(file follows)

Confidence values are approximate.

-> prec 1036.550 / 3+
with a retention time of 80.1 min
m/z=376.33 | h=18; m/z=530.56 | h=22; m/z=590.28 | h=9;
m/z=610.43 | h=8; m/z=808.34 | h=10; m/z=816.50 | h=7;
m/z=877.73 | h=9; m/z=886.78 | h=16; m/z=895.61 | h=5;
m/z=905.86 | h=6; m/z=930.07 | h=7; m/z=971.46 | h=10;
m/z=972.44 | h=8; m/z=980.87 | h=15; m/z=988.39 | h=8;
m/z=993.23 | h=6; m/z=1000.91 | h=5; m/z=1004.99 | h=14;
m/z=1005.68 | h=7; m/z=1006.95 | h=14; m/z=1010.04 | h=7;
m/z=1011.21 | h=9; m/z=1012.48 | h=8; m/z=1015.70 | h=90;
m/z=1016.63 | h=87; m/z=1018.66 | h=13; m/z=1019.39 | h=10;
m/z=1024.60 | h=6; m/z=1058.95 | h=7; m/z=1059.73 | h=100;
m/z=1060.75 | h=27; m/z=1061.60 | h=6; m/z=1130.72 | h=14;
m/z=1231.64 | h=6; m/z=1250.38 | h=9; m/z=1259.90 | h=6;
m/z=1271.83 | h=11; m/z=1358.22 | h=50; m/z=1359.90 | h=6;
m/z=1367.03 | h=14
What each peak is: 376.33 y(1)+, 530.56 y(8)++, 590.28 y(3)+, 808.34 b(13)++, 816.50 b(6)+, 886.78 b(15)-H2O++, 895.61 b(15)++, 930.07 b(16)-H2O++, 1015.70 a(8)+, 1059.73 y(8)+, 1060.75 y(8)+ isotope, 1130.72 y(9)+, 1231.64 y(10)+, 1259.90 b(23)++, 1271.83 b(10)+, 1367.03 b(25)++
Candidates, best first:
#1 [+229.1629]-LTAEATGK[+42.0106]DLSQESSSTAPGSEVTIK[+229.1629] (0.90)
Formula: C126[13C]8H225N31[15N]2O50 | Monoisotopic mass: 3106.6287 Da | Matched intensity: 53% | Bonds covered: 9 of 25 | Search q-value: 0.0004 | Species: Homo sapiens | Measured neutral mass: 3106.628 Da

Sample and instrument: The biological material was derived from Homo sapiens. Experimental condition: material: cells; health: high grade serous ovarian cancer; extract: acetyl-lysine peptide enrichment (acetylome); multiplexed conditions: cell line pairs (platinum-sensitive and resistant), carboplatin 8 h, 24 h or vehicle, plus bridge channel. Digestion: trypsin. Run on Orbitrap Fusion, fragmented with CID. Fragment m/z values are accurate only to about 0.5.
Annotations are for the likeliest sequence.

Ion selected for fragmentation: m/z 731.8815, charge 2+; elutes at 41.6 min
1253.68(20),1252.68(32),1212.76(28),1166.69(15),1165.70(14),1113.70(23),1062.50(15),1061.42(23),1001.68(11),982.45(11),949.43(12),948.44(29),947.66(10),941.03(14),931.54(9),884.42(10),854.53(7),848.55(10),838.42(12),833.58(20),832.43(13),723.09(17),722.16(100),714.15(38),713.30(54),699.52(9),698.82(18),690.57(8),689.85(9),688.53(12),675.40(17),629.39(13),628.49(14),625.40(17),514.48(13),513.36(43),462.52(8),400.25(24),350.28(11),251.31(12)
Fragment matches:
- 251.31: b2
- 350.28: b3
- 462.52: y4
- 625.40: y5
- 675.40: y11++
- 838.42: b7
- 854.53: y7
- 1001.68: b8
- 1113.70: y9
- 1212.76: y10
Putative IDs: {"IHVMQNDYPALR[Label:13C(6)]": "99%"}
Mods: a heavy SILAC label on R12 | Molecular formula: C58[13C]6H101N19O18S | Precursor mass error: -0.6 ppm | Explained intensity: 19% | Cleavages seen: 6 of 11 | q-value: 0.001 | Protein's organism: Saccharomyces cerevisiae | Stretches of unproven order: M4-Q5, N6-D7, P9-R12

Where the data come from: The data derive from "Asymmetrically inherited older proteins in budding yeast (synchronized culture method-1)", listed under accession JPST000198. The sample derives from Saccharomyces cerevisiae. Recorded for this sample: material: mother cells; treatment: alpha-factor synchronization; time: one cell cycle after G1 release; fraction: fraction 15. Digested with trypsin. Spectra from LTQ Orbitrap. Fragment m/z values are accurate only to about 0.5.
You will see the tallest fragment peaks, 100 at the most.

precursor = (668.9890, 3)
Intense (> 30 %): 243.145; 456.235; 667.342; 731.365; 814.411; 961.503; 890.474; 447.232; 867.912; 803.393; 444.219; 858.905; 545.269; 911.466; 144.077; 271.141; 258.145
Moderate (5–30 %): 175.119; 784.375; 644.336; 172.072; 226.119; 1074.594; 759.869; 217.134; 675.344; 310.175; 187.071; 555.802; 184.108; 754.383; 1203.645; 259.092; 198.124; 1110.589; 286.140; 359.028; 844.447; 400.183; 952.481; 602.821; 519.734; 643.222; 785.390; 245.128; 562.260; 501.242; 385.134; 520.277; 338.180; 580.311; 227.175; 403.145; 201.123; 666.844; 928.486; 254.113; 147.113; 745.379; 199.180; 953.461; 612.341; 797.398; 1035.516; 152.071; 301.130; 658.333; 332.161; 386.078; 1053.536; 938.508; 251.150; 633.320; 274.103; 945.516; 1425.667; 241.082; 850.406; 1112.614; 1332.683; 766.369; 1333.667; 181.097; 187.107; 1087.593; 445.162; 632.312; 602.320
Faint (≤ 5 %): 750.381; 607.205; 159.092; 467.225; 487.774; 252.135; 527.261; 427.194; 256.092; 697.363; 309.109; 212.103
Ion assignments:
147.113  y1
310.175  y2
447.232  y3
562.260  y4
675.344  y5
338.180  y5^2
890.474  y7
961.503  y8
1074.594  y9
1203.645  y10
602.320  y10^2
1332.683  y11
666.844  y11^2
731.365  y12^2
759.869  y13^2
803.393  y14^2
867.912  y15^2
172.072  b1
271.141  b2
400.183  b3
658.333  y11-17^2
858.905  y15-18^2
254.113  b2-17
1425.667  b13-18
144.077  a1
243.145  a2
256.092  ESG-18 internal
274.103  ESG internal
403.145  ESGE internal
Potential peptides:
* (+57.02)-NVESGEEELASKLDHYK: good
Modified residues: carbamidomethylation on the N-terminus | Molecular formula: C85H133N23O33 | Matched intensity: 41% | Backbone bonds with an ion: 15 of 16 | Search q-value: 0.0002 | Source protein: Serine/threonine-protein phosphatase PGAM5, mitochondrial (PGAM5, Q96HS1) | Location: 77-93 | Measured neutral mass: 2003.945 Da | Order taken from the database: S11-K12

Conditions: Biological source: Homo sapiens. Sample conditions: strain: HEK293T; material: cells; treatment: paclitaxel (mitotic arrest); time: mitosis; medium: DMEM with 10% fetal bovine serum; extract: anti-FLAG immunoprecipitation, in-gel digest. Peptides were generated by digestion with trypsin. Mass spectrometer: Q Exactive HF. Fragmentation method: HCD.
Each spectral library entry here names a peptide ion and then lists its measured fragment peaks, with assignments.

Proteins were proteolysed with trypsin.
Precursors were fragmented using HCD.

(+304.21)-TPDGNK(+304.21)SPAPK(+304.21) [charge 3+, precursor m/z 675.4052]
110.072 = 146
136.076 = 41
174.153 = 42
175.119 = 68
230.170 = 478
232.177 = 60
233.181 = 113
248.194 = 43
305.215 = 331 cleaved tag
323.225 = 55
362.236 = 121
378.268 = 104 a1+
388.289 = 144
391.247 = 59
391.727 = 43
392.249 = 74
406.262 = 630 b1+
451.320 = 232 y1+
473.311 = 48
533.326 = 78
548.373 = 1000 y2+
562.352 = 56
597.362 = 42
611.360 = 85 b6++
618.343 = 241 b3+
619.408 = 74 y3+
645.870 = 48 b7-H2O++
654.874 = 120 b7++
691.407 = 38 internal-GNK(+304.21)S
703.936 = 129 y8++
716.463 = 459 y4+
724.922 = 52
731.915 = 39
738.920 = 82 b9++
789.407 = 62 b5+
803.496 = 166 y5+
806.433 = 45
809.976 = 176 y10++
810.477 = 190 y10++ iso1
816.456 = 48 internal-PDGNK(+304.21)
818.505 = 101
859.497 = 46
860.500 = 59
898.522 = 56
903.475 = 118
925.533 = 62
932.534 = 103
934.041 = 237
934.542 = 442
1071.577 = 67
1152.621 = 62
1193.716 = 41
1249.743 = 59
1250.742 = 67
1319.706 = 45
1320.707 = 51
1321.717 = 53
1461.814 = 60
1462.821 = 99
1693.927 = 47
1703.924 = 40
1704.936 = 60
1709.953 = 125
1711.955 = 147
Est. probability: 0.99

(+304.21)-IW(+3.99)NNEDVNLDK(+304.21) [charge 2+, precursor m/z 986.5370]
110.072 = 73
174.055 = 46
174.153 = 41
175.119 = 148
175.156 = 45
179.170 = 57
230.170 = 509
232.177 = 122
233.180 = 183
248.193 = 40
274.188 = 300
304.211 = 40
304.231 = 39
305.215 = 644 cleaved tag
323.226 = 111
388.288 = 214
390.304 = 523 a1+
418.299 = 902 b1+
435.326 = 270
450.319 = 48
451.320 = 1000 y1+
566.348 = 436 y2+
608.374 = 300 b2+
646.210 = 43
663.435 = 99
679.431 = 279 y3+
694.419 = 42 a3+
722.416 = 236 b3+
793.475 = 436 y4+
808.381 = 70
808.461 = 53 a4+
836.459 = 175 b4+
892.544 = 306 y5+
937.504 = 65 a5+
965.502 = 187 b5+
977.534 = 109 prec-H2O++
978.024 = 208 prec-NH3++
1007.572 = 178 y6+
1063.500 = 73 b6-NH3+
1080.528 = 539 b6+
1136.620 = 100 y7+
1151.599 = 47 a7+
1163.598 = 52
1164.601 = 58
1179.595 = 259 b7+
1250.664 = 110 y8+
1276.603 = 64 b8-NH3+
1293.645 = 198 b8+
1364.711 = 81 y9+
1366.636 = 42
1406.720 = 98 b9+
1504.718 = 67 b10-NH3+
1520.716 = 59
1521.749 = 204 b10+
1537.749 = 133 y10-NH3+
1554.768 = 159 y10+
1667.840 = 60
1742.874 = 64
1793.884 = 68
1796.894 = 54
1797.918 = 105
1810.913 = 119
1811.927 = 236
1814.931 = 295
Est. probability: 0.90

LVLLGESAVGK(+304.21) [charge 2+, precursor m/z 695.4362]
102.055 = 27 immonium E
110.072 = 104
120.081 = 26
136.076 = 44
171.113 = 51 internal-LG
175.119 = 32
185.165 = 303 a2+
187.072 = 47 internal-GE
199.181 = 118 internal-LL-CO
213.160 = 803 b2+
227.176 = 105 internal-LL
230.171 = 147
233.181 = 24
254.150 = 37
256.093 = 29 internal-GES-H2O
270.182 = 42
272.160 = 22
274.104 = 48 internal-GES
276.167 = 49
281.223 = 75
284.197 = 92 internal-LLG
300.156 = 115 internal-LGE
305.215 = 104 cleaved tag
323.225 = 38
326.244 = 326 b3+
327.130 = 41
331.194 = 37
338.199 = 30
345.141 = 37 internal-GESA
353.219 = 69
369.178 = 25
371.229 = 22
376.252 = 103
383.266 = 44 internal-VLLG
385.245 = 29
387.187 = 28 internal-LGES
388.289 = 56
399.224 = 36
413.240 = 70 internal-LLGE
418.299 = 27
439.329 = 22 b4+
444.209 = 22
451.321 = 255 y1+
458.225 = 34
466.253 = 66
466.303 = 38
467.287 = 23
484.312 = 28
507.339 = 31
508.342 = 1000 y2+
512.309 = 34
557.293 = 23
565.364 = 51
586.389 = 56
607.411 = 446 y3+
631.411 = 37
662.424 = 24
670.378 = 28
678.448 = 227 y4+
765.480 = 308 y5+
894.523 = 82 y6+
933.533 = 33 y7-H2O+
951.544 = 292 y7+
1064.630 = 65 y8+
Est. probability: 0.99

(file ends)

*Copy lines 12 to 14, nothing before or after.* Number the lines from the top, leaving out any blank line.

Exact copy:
m/z=1016.63 | h=87; m/z=1018.66 | h=13; m/z=1019.39 | h=10;
m/z=1024.60 | h=6; m/z=1058.95 | h=7; m/z=1059.73 | h=100;
m/z=1060.75 | h=27; m/z=1061.60 | h=6; m/z=1130.72 | h=14;